On The Unlikely Conservative‘s blog, he is a self-described ‘new conservative’ that grew up rather liberally but has leaned further to the right as he has gotten older and especially since beginning his own small business. He also says that he does “not watch Fox news or listen to Glenn Beck–this has been an organic process and is not a result of being brainwashed by the right-wing media”. He does however, site in one of his blogs, http://www.breitbart.tv, which he says he woke up and noticed himself on while watching one morning. Hasn’t Breitbart been heavily criticized for his (mis)use of information to spread condemning information (meaning it’s false or seriously edited information only to do damage that needs to be apologized for later), making him more of a political bully than anything else? How is that supposed to be neutralizing information?

Next he says, “And why would you be out protesting this unless you were unemployed and had absolutely nothing better to do? 

Who is protesting at these events? Is it just the trust-fund youth/young adults that “have nothing better to do”?

No, in fact by the evidence of the picture and interview of Dorli Rainey we know two demographic groups that have been at the protests; the elderly and veterans. Who else has shown up in support?

…If you really wanted to change the system wouldn’t you want to boycott these evil corporations? Well, here’s how it really is with these self-righteous morally indignant hypocrites…”

Here, I will admit he makes a good point, minus the name calling. People should vote with their wallets, although it is becoming increasingly more difficult to follow the paper trail of which corporations  own what other corporations, especially when these same corporations do not seem to readily disclose this information. This is one of the reasons why Adbusters.org called on others to Occupy Wall Street, it one of the main things Adbusters stands for, hence their blackspot campaign.

Secondly, it is easy to pigeonhole people you see from a distance. It is also easy to stereotype an entire group of people based on the voice or image of one. I mean, we’ve been doing it for decades to people of color and women, and the LGBT community, so never mind learning anything from any of those experiences, the Unlikely Conservative is after all a white male living in America. Because it is far too easy to pigeonhole people, it only proves how narrow minded a person is when they do this.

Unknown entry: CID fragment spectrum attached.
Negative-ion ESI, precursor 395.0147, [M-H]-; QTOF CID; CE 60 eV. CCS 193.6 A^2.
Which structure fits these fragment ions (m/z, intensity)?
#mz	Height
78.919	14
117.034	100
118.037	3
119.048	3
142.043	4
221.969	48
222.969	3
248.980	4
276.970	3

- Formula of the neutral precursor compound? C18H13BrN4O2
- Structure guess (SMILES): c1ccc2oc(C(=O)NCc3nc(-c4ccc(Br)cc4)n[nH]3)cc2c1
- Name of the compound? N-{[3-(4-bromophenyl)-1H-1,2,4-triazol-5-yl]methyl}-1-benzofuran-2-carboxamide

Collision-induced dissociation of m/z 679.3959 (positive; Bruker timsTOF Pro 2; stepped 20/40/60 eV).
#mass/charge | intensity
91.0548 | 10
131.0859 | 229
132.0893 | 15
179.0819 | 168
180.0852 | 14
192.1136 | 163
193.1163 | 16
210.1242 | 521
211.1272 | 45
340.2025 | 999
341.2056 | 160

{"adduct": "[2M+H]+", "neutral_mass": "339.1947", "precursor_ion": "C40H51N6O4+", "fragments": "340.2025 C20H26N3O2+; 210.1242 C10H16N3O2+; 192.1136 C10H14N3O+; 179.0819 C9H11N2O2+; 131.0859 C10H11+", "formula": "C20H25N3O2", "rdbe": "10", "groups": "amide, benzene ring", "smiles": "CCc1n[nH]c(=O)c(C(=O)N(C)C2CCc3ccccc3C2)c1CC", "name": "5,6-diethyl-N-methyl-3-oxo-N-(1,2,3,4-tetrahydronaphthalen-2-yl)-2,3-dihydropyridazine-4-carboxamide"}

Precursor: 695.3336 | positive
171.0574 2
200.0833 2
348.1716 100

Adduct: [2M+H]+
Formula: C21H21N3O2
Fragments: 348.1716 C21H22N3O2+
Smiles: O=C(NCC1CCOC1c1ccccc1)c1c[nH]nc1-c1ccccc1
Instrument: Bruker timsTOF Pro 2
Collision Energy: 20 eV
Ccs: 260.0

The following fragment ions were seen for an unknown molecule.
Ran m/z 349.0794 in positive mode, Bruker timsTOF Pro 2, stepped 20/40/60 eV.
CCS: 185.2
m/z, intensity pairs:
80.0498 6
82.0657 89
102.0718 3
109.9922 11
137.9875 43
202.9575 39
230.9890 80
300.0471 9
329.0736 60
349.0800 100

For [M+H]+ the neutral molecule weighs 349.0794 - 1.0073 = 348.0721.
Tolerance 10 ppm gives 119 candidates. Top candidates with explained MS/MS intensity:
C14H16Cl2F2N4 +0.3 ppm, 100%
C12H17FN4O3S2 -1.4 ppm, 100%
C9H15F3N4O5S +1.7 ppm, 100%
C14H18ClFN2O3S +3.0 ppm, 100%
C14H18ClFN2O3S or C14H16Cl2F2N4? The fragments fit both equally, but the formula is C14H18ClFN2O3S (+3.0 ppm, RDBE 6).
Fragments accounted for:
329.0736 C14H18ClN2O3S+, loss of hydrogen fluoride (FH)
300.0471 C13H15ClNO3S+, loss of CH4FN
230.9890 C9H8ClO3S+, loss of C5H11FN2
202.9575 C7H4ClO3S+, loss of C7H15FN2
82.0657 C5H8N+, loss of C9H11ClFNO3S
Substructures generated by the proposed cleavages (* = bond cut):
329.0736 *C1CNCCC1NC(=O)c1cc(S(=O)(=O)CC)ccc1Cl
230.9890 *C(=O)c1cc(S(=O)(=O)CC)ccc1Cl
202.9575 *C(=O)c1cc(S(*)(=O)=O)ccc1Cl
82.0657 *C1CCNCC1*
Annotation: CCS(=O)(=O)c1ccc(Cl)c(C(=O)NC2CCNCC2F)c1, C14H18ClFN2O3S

One thing I hate doing as a teacher living in Germany and an American is speaking on behalf of my entire country. My students and others I met here seem to love to attempt to make me do it, but I avoid it as much as I possibly can. So, much so that my students during my first year here had a running joke and chuckled every time I said, “In Oregon, where I’m from…” or “In Portland, where I am from…” or “In the Northwest, it is like this…” which I usually tried to balance with another example from some other part of the country which I have been to and have personal experience with. One of the favorite student activities in my culture studies class is the stereotyping of Americans, because it is oh, so easy and fun. The tables however usually take a critical turn when I ask my students to stereotype themselves or ‘Germans’ as a whole. Then, they usually get upset and defensive explaining that one single area or group (or point in history, in their case) cannot define a society or Germans as a whole. When the students automatically come to this conclusion, it makes me very happy because it is oh so true, and my point exactly.

I explain that as an individual we see things based on the filters we grow up with which includes family, community, neighborhood, economic situation, geographical location, our ability to learn and master new skills and information, our sexuality and gender, our access to information and other resources, and many other filters/factors. All of these things provide a film through which we see and process our world which is why traveling and making and maintaining connections with people who are not necessarily just like you incredibly valuable because they help us deconstruct our filters to see them as just that, barriers (protective or otherwise) that prevent us for seeing ourselves and our world as clearly as we could be seeing it. Oh, how “West Coast” this makes me sound, I know. For this I am not sorry.